Atmospheric aerosols are natural or man-made microscopic particles that impact climate via interaction with solar and terrestrial radiation; impacts upon cloud microphysical and optical properties, and climate feedbacks.
Human-induced increases in greenhouse gases in the atmosphere are thought to exert a significant positive radiative forcing of climate leading to a warming of the Earth/atmosphere system. However, human activities are also responsible for increasing the atmospheric concentrations of microscopic particles, such as sulphate from industrial sulphur dioxide emissions; smoke from burning of agricultural waste, and pollution particles from traffic emissions. These atmospheric particles scatter and absorb sunlight and terrestrial radiation and also act as cloud condensation nuclei and modify the microphysical and optical properties of clouds.
The net effect of the impacts on radiation and cloud properties is to induce a net cooling of the climate system which acts to oppose the warming due to increases in greenhouse gases. Aerosols are also implicitly linked to climate change via climate feedback mechanisms. For example, some regions of the Tropics are expected to be subject to water stress in future climate projections, leading to desertification and the subsequent emission of more mineral dust. Biogenic aerosols emitted from plants may also be significantly affected by the health of vegetation, which is forecast to change under future emission projections.
Recently, there have been suggestions that the cooling effect of aerosols could be harnessed to counteract the impact of global warming. Such 'geoengineering' options include the deployment of a fleet of sea-salt producing ships to brighten stratocumulus cloud decks or deliberate injection of sulphur dioxide into the stratosphere to reflect sunlight back to space. The aerosol group develops the aerosols emission, transport, and deposition schemes, and the interaction of aerosols with radiation and clouds within the Met Office Hadley Centre global models (e.g. HADGEM2-ES) to address the scientific questions summarised above. Satellite remote sensing methods have also been developed and used for model validation purposes.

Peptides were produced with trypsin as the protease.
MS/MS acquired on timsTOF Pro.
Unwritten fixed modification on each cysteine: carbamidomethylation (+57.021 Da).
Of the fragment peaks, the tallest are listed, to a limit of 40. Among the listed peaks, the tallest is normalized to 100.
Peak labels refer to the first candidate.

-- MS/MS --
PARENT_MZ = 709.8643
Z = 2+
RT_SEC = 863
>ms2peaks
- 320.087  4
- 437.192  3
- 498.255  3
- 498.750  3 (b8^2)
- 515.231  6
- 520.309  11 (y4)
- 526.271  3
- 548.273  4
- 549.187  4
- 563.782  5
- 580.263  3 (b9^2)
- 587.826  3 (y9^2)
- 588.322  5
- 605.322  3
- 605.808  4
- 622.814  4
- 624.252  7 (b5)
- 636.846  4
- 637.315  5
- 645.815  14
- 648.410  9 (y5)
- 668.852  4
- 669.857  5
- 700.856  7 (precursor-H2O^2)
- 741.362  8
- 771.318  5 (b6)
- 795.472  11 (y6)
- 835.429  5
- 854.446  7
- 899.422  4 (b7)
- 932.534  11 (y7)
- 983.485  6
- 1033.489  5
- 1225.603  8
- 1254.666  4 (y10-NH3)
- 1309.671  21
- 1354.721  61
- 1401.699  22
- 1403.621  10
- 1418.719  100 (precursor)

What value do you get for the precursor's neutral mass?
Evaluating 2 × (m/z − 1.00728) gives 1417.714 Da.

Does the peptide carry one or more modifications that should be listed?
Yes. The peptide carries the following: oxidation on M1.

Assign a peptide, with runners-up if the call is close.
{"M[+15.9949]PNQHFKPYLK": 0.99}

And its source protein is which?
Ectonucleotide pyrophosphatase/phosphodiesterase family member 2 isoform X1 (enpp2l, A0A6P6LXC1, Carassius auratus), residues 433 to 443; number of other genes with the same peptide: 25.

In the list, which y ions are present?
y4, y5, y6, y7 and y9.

To maintain and develop aerosol schemes within the global models.
To develop and study the impact of aerosols upon solar and terrestrial radiation (direct effect).
To develop and study the impact of aerosols upon cloud microphysical and optical properties (indirect effect).
To investigate the impact of aerosol direct and indirect effects upon climate.
To investigate the impact of climate change scenarios upon aerosols.
To investigate the impacts of potential mitigation and geoengineering solutions to global warming.
Development of the UKCA model aerosol scheme.
Participation in AEROCOM intercomparison exercises.
Development and implementation of the IPCC 4AR aerosol emission scenarios.
Investigation of the impacts of solar radiation management geoengineering scheme.
Investigation of the Sarychev and Kasatochi volcanic eruptions.
Investigation of the impacts of aerosols upon the diffuse/direct solar radiation at the surface and the impacts on vegetation productivity and CO2 drawdown.